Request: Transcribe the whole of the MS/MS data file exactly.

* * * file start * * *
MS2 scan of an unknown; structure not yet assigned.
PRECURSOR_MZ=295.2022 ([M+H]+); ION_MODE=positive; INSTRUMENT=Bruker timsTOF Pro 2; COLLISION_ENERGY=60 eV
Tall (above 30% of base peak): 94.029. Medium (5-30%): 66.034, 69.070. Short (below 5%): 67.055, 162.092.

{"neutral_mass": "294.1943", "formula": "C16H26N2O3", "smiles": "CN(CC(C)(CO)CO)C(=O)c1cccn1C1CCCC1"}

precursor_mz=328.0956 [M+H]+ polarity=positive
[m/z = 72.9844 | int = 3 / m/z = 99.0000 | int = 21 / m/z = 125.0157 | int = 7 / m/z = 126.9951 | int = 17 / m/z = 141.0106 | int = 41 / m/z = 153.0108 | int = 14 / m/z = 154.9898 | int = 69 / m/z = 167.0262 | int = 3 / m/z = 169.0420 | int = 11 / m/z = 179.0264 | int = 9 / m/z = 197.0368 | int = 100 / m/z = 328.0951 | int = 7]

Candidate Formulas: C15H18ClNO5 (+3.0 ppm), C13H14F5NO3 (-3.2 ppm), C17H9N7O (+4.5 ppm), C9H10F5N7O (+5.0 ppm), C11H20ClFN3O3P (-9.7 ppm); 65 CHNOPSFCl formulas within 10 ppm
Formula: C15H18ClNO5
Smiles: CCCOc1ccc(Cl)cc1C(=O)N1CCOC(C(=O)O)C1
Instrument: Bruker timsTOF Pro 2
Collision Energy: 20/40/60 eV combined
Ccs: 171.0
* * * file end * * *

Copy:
MS2 scan of an unknown; structure not yet assigned.
PRECURSOR_MZ=295.2022 ([M+H]+); ION_MODE=positive; INSTRUMENT=Bruker timsTOF Pro 2; COLLISION_ENERGY=60 eV
Tall (above 30% of base peak): 94.029. Medium (5-30%): 66.034, 69.070. Short (below 5%): 67.055, 162.092.

{"neutral_mass": "294.1943", "formula": "C16H26N2O3", "smiles": "CN(CC(C)(CO)CO)C(=O)c1cccn1C1CCCC1"}

precursor_mz=328.0956 [M+H]+ polarity=positive
[m/z = 72.9844 | int = 3 / m/z = 99.0000 | int = 21 / m/z = 125.0157 | int = 7 / m/z = 126.9951 | int = 17 / m/z = 141.0106 | int = 41 / m/z = 153.0108 | int = 14 / m/z = 154.9898 | int = 69 / m/z = 167.0262 | int = 3 / m/z = 169.0420 | int = 11 / m/z = 179.0264 | int = 9 / m/z = 197.0368 | int = 100 / m/z = 328.0951 | int = 7]

Candidate Formulas: C15H18ClNO5 (+3.0 ppm), C13H14F5NO3 (-3.2 ppm), C17H9N7O (+4.5 ppm), C9H10F5N7O (+5.0 ppm), C11H20ClFN3O3P (-9.7 ppm); 65 CHNOPSFCl formulas within 10 ppm
Formula: C15H18ClNO5
Smiles: CCCOc1ccc(Cl)cc1C(=O)N1CCOC(C(=O)O)C1
Instrument: Bruker timsTOF Pro 2
Collision Energy: 20/40/60 eV combined
Ccs: 171.0